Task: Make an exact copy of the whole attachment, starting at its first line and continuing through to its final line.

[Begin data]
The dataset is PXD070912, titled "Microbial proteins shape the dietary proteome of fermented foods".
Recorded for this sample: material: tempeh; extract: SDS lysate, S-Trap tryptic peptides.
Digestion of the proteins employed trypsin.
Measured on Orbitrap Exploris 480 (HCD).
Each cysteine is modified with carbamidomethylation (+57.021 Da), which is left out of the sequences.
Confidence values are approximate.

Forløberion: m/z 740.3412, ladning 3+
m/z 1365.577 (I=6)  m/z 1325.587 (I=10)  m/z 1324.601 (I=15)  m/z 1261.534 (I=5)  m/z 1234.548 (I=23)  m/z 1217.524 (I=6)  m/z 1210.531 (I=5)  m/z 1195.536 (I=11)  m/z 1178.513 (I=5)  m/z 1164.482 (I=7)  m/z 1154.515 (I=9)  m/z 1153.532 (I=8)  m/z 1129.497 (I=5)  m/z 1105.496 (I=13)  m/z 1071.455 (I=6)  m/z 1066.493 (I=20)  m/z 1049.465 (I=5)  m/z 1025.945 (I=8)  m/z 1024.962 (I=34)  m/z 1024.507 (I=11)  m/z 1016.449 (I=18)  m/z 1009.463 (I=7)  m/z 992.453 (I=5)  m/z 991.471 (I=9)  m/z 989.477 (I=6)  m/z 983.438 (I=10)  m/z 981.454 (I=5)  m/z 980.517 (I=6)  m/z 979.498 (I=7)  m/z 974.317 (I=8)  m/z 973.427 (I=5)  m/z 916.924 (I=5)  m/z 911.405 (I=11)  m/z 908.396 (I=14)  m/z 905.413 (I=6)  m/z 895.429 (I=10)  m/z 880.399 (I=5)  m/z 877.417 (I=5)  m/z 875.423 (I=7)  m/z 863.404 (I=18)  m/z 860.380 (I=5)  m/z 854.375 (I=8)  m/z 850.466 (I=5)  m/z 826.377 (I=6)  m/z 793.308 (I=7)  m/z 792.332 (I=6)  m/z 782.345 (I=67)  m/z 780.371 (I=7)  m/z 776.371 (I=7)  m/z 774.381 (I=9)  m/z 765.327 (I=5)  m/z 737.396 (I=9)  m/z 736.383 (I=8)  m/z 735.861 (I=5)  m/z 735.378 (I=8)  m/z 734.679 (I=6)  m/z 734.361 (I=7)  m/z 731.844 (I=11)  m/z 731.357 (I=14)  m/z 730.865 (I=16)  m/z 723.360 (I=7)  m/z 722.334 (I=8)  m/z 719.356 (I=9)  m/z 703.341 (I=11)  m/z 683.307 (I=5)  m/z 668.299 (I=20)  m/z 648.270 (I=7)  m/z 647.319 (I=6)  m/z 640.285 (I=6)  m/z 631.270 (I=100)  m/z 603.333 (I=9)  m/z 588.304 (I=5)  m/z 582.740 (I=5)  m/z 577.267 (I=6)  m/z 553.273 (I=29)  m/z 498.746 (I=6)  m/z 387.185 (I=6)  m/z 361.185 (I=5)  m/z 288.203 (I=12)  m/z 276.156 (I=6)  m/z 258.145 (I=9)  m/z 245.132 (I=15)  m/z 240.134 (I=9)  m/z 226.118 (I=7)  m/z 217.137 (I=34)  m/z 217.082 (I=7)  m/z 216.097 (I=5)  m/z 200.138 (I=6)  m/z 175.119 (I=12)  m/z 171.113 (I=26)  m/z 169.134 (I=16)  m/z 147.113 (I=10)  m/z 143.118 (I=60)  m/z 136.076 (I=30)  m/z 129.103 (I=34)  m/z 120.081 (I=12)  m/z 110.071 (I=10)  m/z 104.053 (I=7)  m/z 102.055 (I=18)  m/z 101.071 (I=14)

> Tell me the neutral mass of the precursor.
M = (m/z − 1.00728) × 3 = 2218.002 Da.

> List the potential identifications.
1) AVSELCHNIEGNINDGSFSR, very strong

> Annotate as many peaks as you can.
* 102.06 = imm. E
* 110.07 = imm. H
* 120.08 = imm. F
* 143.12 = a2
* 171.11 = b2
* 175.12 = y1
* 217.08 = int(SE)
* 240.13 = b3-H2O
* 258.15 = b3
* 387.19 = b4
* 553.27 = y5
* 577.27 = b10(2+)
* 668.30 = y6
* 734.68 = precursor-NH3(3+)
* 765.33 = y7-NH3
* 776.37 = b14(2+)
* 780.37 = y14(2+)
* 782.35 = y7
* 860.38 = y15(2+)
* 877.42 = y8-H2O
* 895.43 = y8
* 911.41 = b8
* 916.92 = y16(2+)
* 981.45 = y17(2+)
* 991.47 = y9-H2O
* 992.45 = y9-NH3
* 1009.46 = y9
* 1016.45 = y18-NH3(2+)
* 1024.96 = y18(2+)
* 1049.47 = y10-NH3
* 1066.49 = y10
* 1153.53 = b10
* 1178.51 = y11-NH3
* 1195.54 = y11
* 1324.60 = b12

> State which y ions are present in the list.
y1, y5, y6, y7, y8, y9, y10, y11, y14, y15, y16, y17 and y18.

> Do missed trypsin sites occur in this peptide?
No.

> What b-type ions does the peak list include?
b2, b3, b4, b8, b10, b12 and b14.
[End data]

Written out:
The dataset is PXD070912, titled "Microbial proteins shape the dietary proteome of fermented foods".
Recorded for this sample: material: tempeh; extract: SDS lysate, S-Trap tryptic peptides.
Digestion of the proteins employed trypsin.
Measured on Orbitrap Exploris 480 (HCD).
Each cysteine is modified with carbamidomethylation (+57.021 Da), which is left out of the sequences.
Confidence values are approximate.

Forløberion: m/z 740.3412, ladning 3+
m/z 1365.577 (I=6)  m/z 1325.587 (I=10)  m/z 1324.601 (I=15)  m/z 1261.534 (I=5)  m/z 1234.548 (I=23)  m/z 1217.524 (I=6)  m/z 1210.531 (I=5)  m/z 1195.536 (I=11)  m/z 1178.513 (I=5)  m/z 1164.482 (I=7)  m/z 1154.515 (I=9)  m/z 1153.532 (I=8)  m/z 1129.497 (I=5)  m/z 1105.496 (I=13)  m/z 1071.455 (I=6)  m/z 1066.493 (I=20)  m/z 1049.465 (I=5)  m/z 1025.945 (I=8)  m/z 1024.962 (I=34)  m/z 1024.507 (I=11)  m/z 1016.449 (I=18)  m/z 1009.463 (I=7)  m/z 992.453 (I=5)  m/z 991.471 (I=9)  m/z 989.477 (I=6)  m/z 983.438 (I=10)  m/z 981.454 (I=5)  m/z 980.517 (I=6)  m/z 979.498 (I=7)  m/z 974.317 (I=8)  m/z 973.427 (I=5)  m/z 916.924 (I=5)  m/z 911.405 (I=11)  m/z 908.396 (I=14)  m/z 905.413 (I=6)  m/z 895.429 (I=10)  m/z 880.399 (I=5)  m/z 877.417 (I=5)  m/z 875.423 (I=7)  m/z 863.404 (I=18)  m/z 860.380 (I=5)  m/z 854.375 (I=8)  m/z 850.466 (I=5)  m/z 826.377 (I=6)  m/z 793.308 (I=7)  m/z 792.332 (I=6)  m/z 782.345 (I=67)  m/z 780.371 (I=7)  m/z 776.371 (I=7)  m/z 774.381 (I=9)  m/z 765.327 (I=5)  m/z 737.396 (I=9)  m/z 736.383 (I=8)  m/z 735.861 (I=5)  m/z 735.378 (I=8)  m/z 734.679 (I=6)  m/z 734.361 (I=7)  m/z 731.844 (I=11)  m/z 731.357 (I=14)  m/z 730.865 (I=16)  m/z 723.360 (I=7)  m/z 722.334 (I=8)  m/z 719.356 (I=9)  m/z 703.341 (I=11)  m/z 683.307 (I=5)  m/z 668.299 (I=20)  m/z 648.270 (I=7)  m/z 647.319 (I=6)  m/z 640.285 (I=6)  m/z 631.270 (I=100)  m/z 603.333 (I=9)  m/z 588.304 (I=5)  m/z 582.740 (I=5)  m/z 577.267 (I=6)  m/z 553.273 (I=29)  m/z 498.746 (I=6)  m/z 387.185 (I=6)  m/z 361.185 (I=5)  m/z 288.203 (I=12)  m/z 276.156 (I=6)  m/z 258.145 (I=9)  m/z 245.132 (I=15)  m/z 240.134 (I=9)  m/z 226.118 (I=7)  m/z 217.137 (I=34)  m/z 217.082 (I=7)  m/z 216.097 (I=5)  m/z 200.138 (I=6)  m/z 175.119 (I=12)  m/z 171.113 (I=26)  m/z 169.134 (I=16)  m/z 147.113 (I=10)  m/z 143.118 (I=60)  m/z 136.076 (I=30)  m/z 129.103 (I=34)  m/z 120.081 (I=12)  m/z 110.071 (I=10)  m/z 104.053 (I=7)  m/z 102.055 (I=18)  m/z 101.071 (I=14)

> Tell me the neutral mass of the precursor.
M = (m/z − 1.00728) × 3 = 2218.002 Da.

> List the potential identifications.
1) AVSELCHNIEGNINDGSFSR, very strong

> Annotate as many peaks as you can.
* 102.06 = imm. E
* 110.07 = imm. H
* 120.08 = imm. F
* 143.12 = a2
* 171.11 = b2
* 175.12 = y1
* 217.08 = int(SE)
* 240.13 = b3-H2O
* 258.15 = b3
* 387.19 = b4
* 553.27 = y5
* 577.27 = b10(2+)
* 668.30 = y6
* 734.68 = precursor-NH3(3+)
* 765.33 = y7-NH3
* 776.37 = b14(2+)
* 780.37 = y14(2+)
* 782.35 = y7
* 860.38 = y15(2+)
* 877.42 = y8-H2O
* 895.43 = y8
* 911.41 = b8
* 916.92 = y16(2+)
* 981.45 = y17(2+)
* 991.47 = y9-H2O
* 992.45 = y9-NH3
* 1009.46 = y9
* 1016.45 = y18-NH3(2+)
* 1024.96 = y18(2+)
* 1049.47 = y10-NH3
* 1066.49 = y10
* 1153.53 = b10
* 1178.51 = y11-NH3
* 1195.54 = y11
* 1324.60 = b12

> State which y ions are present in the list.
y1, y5, y6, y7, y8, y9, y10, y11, y14, y15, y16, y17 and y18.

> Do missed trypsin sites occur in this peptide?
No.

> What b-type ions does the peak list include?
b2, b3, b4, b8, b10, b12 and b14.